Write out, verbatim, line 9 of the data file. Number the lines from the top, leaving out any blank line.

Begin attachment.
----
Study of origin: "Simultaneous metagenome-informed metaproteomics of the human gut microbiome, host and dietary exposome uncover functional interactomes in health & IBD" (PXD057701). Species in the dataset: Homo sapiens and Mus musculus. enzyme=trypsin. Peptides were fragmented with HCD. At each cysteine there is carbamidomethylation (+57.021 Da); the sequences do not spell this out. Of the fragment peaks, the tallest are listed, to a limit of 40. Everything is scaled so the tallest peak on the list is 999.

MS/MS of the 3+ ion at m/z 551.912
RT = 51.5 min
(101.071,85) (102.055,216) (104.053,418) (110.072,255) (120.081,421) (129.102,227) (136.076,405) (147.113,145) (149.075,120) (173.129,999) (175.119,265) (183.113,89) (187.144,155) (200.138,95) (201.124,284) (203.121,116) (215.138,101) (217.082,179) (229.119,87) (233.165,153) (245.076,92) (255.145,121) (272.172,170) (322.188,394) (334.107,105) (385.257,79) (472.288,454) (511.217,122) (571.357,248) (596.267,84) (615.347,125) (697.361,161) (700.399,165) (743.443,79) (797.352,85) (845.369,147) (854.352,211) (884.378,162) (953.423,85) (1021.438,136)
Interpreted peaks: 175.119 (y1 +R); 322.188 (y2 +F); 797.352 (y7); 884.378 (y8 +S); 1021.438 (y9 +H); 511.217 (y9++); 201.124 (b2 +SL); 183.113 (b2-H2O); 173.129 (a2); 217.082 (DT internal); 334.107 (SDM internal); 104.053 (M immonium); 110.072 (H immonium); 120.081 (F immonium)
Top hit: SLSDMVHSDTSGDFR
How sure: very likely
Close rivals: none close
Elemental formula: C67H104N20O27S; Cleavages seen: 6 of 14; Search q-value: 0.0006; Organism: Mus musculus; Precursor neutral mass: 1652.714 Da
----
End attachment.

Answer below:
Elemental formula: C67H104N20O27S; Cleavages seen: 6 of 14; Search q-value: 0.0006; Organism: Mus musculus; Precursor neutral mass: 1652.714 Da